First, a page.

Arne Sorenson is chief executive of Marriott.

As Congress leaves Washington for its extended August recess, it feels like immigration reform efforts are succumbing to a slow death, and that is bad news for businesses such as Marriott, for the country and probably for the Republican Party. In June, the Senate rallied to pass a comprehensive immigration bill that would greatly enhance growth prospects for the travel industry and the overall economy. More than a month later, members of the House are promising only protracted, piece-meal consideration of the issue. I hope that chamber will not let this chance for meaningful and holistic immigration reform slip away.

Congress’s failure to act on immigration would maintain an unproductive status quo and deny countless U.S. companies — and their employees — a much-needed economic boost.

The hospitality sector is integrally connected to the nation’s immigration system because it dictates our ability to welcome international visitors to U.S. destinations. According to U.S. Travel Association research, more than 1 billion people worldwide traveled outside their home countries last yeara historic first. Unfortunately, while global long-haul travel increased 52 percent over the past decade, U.S. long-haul arrivals increased just 2 percent.

Much of this is attributable to dated or under-resourced tourist and business visa processing. The United States must be better prepared to take advantage of the explosive growth in travel demand building in emerging economies. While the Obama administration has made remarkable improvements to the visa application process in several critical markets, particularly Brazil and China, legislation is needed to build on these gains.

The Senate took an important step toward capturing a greater share of the global travel market by embedding the Jobs Originated through Launching Travel (JOLT) Actin its immigration measure. This legislation would expand the Visa Waiver Program, encourage extended travel from Canada, and reduce visa interview wait times at U.S. consulates through benchmarks and a pilot videoconferencing program. The Senate also increased Customs and Border Protection staffing at high-volume international airports, which have experienced long customs lines this summer — and left many visitors with undesirable first impressions of the United States. The bill also takes critical steps to ensure that visitors on temporary visas are exiting the country as required.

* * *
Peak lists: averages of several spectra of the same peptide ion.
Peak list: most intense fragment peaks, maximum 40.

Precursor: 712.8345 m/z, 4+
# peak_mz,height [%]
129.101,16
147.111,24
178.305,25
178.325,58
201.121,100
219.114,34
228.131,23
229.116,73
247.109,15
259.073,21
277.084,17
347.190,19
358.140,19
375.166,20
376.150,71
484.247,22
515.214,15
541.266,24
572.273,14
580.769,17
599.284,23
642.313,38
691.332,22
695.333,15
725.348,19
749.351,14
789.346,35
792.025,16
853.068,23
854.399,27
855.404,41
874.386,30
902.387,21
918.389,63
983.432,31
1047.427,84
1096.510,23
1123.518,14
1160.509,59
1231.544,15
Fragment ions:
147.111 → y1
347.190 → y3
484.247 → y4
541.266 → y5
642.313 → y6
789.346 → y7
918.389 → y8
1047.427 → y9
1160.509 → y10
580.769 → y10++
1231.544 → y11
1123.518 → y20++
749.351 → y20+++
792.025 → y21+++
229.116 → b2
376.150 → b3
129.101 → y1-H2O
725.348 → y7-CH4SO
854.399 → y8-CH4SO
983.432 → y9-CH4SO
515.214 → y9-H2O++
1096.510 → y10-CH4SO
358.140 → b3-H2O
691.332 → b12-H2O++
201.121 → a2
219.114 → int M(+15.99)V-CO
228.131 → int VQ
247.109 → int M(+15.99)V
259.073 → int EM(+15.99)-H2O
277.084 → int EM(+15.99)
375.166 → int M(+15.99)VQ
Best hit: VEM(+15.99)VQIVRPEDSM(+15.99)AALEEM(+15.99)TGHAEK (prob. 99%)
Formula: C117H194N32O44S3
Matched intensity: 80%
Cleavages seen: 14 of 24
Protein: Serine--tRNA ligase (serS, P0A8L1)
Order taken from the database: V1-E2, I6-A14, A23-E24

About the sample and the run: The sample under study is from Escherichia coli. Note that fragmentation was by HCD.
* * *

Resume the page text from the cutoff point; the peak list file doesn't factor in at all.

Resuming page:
The House would do well to take up these pro-travel measures, including HR 1354, the version of the JOLT Act introduced by Rep. Joseph J. Heck (R-Nev.) that has more than 60 bipartisan co-sponsors. The payoff will come quickly. The travel industry anticipates an additional $2 billion in spending this year by new Taiwanese visitors as a result of their country’s addition to the Visa Waiver Program last fall.

Adding larger partners offers even more encouraging results: The U.S. Travel Association estimates that JOLT would facilitate the arrival of nearly 100 million visitors by 2020, an incremental increase of 33 million entries over last year that would support 1.3 million new domestic jobs.

Growth in travel and tourism also presents an opportunity for advances in the U.S. workforce. The Bureau of Labor Statistics reported that the travel industry added 22,600 jobs in June, 12 percent of the national increase in non-farm work. Since 2010, the travel industry has been a bright spot in our slow national recovery, adding almost half a million jobs and outpacing employment growth in the rest of the private sector by 25 percent.

Given this growth, however, our industry anticipates the reemergence of pre-recession challenges in staffing properties in certain seasonal resort markets. Even with the national unemployment rate at a stubbornly high 7.4 percent, many Americans are not interested in some of the entry-level positions we offer. At large hotels at ski resorts such as Aspen or southwest Florida beaches with small local populations, we struggle to find sufficient numbers of people willing to take labor-intensive jobs during peak season.

Streamlining the legal channels for entering this country and joining the U.S. workforce would provide a serious boost to productivity. The Senate bill lays that groundwork through its new W visa program and improvements to existing work-visa programs, with protective wage rules for both immigrant and domestic workers. Our industry welcomes the prospect of a quick and accurate electronic employment verification system backed by a single uniform set of federal penalties and protections ensuring compliance. The legal immigration system must function sufficiently to help us fill jobs that Americans are unwilling or unable to fill, or it will handicap our growth indefinitely.

In hotels across the United States I have met thousands of Marriott associates, from housekeepers to general managers, who immigrated to this country to pursue the American dream. Across the spectrum of the labor pool, the United States continues to be a magnet for the best, brightest and most ambitious people from around the world. We cannot lose that distinction and the competitive advantage it provides by forgetting our values or ignoring reality. Namely, we must deal fairly with the 11 million people in this country who lack legal status. They are not leaving, and we must allow them to become taxpaying participants in our society and economy.

Moving forward, our country will grow faster if we have a smart immigration system that better accommodates family needs and market demands.